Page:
2 Replies
                              1. re: Low Country Jon

                                Gosh, I don't think I could disagree more with the notion that if you have to learn to like it, then it might not be authentic enjoyment. Avoiding the whole issue of what "natural" means, I think that many of the, maybe most of, the most enjoyable things in life are acquired tastes. If we went for the most immediate pleasures (salt and sweet)--which is of course what fast food places beg us to do, serving our most basic desires--then we'd most likely never enjoy coffee, tea, alchohol, most vegetables, dark meat, cheese, spices (not to mention poetry, opera, and art). Basically, it'd be baby food all around, with a side of chips and a coke, and whatever's on Fox.

                                As for how much time to invest in learning anything that doesn't provide immediate pleasure--well, if you think of it AS an investment, my response would be no time at all. If on the other hand, you think of it as a challenge or a way to sate your curiosity (if not your thirst), then keep on going until you either learn to like it or start thinking of it as an investment.

                                1. re: jasmurph

                                  Wow, talk about reading way too much into a post. Nowhere do I say that if you have to acquire a taste, then the taste is not authentic. Authentic and natural are not synonyms, at least not in my book or in the dictionary for that matter. I do find it somewhat unnatural for someone who is not just indifferent to wine but actually finds it somewhat repuIsive to spend a lot of time trying to overcome their repulsion just because of the peer pressure to do so. My basic point, as I stated before, is that if appreciation of wine has to be learned, then it is up to the individual to decide if the effort is worth it. Simple as that. You seem to suggest that anyone not willing to devote the time to learning to appreciate wine is an uncultured dolt who is interested only in "immediate pleasure." I beg to disagree. Appreication of wine is not the be all/end all of the food world, and I would argue that those who insist it is are the ones who need to expand their horizons. The wonderful world of food and drink is too wide to subject it to litmus tests like that.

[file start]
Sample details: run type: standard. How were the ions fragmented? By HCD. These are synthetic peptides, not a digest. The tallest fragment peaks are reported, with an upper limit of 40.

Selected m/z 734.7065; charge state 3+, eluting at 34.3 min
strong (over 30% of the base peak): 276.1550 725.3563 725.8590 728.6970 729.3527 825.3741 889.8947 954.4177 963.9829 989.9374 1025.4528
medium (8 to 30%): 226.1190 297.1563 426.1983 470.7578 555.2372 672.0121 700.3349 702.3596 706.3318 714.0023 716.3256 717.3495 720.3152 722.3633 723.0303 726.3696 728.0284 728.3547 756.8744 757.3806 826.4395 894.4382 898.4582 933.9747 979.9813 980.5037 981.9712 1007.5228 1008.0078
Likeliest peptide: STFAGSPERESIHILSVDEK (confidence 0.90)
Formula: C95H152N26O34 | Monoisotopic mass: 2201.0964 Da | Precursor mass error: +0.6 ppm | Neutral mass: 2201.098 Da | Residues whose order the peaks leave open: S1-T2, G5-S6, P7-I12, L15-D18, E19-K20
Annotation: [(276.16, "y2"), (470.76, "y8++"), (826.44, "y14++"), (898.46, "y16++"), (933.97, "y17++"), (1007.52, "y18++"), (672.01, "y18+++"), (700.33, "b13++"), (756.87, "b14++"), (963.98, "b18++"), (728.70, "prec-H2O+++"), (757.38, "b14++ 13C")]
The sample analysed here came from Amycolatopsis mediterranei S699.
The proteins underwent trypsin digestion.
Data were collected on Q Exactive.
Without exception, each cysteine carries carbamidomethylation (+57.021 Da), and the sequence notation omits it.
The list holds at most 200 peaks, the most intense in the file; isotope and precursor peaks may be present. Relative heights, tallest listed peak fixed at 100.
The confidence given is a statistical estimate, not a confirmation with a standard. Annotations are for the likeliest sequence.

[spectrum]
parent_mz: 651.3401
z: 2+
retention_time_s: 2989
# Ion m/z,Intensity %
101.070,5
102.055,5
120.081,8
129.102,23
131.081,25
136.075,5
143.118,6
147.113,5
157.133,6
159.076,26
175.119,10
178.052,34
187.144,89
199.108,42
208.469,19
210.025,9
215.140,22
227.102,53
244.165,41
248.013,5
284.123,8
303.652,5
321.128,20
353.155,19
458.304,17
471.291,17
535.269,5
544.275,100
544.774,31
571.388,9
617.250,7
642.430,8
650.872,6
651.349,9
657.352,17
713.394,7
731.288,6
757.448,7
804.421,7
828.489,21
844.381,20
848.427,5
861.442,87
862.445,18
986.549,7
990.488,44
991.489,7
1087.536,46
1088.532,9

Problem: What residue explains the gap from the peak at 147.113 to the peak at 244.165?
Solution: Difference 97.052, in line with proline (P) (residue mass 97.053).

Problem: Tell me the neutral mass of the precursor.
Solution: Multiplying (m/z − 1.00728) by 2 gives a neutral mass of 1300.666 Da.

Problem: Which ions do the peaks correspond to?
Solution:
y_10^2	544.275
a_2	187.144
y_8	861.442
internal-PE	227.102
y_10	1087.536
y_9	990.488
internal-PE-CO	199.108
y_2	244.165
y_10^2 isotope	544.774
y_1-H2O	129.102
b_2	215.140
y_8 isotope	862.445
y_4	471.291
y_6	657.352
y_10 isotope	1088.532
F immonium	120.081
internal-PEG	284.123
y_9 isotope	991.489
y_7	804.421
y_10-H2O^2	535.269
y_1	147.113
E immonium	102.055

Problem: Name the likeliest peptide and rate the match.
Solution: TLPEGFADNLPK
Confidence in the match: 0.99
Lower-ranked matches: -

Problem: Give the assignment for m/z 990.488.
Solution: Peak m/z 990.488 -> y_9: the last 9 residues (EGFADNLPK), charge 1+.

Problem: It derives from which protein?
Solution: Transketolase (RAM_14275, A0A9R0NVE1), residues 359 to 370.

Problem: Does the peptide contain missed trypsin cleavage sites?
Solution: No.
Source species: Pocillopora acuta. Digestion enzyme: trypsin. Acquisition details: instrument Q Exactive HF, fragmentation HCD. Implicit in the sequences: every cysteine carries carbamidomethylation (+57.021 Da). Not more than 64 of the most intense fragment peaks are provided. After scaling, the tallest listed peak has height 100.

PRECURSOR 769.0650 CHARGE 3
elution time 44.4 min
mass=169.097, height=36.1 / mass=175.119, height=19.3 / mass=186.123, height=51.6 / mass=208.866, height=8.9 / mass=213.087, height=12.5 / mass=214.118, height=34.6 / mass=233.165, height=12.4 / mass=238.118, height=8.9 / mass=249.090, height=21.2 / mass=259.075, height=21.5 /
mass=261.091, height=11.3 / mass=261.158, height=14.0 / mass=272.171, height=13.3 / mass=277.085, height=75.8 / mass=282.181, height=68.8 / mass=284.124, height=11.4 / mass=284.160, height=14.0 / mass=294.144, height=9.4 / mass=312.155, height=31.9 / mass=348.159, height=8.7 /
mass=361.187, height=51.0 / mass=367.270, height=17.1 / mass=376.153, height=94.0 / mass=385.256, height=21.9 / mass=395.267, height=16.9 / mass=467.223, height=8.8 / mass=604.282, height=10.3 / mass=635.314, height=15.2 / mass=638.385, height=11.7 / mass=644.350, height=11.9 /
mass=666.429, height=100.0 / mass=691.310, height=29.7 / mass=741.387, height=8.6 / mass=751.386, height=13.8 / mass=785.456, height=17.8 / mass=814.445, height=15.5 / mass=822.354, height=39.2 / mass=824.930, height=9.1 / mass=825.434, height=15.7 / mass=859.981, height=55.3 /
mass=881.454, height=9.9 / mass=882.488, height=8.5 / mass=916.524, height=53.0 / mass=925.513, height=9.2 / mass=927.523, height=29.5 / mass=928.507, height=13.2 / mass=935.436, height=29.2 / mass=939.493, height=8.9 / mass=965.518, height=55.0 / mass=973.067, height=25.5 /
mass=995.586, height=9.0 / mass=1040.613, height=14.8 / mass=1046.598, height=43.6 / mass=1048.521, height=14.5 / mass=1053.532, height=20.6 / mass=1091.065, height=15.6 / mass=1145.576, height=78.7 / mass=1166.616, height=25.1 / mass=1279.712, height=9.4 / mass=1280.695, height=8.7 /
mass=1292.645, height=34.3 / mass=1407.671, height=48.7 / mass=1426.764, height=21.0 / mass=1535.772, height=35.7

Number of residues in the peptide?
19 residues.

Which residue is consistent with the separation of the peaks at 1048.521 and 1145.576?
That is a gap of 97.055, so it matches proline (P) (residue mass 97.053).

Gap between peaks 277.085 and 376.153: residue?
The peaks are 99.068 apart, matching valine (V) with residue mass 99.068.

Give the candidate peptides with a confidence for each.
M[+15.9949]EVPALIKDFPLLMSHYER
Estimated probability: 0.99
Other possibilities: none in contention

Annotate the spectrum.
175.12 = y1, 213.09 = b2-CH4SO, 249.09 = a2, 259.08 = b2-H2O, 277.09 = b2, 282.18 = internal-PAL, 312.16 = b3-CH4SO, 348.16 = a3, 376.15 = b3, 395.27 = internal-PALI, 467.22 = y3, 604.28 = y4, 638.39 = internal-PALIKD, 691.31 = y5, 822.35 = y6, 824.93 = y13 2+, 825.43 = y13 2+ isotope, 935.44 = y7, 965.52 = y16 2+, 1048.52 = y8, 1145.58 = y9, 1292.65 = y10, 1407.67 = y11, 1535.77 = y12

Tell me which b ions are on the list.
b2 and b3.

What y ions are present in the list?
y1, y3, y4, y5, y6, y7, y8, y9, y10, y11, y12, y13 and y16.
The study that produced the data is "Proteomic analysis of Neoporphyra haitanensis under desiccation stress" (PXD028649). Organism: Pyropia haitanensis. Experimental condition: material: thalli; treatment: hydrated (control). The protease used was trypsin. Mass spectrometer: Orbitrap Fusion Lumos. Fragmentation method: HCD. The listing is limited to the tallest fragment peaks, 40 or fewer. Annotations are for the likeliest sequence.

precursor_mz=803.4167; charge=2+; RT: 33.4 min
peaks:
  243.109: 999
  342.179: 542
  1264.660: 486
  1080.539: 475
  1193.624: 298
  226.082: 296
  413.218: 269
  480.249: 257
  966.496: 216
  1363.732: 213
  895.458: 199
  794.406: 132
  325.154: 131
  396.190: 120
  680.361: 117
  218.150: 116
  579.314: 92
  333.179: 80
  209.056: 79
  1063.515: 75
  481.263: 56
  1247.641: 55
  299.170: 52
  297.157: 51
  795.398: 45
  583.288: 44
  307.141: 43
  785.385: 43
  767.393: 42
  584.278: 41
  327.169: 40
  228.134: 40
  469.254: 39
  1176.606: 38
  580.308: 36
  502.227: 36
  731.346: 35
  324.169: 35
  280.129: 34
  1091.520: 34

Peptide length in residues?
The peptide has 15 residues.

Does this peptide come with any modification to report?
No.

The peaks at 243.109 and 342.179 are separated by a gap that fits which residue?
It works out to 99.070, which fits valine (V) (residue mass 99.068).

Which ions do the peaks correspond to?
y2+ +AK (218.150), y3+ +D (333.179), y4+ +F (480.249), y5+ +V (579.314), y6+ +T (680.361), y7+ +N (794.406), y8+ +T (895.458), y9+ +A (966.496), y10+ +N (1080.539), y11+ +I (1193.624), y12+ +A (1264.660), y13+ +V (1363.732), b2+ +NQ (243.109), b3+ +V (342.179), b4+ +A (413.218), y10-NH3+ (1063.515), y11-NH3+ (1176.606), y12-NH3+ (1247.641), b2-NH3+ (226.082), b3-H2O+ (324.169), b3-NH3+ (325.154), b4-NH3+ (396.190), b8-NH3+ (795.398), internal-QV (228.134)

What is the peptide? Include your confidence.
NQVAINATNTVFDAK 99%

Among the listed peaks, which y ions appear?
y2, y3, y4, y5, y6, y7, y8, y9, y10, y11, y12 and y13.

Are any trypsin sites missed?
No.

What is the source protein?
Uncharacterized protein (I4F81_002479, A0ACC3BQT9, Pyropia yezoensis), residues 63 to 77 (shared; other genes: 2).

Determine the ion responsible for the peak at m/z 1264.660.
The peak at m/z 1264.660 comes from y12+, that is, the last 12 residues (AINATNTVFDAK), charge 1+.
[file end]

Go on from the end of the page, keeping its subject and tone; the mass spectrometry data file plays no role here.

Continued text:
2. As a vestige of my childhood, I give up booze for Lent (you can look up Lent on Wikipedia). It's only then that I really miss wine. What else is there to drink with food? Tea, perhaps. A nice green tea with Chinese seems like a natural pairing, as Jon says, but I couldn't put it together with the Duck Shepherd's pie at Balthazar.

                                When I'm desperate, I have a tonic water with a slice of lemon. But after years of experimentation, I realize that the only liquid that goes with food, apart from wine and beer, is water.

                                - Sean

                                1. if a person doesn't like the taste of alcohol, i suppose there's not much way of getting 'round that. but in my personal and professional opinion if a wine smells firstly and mostly like alcohol, it's a poorly made and badly balanced wine. wines have started to creep up the alcohol percentage scale in recent years, which i sometimes find unpleasant too. if the temperature of the wine is too warm, it can be even more pronounced.

                                  the pairing of food and wine is a relatively recent conceit, if you consider how many centuries people have been drinking it. for the longest time, wine was simply a fermented beverage, most frequently added to water. water wasn't always safe to drink, and the alcohol killed some of the grubby guys that lived in it. it wasn't a consideration to have a savigny-les beaune with the duck roast, ya know?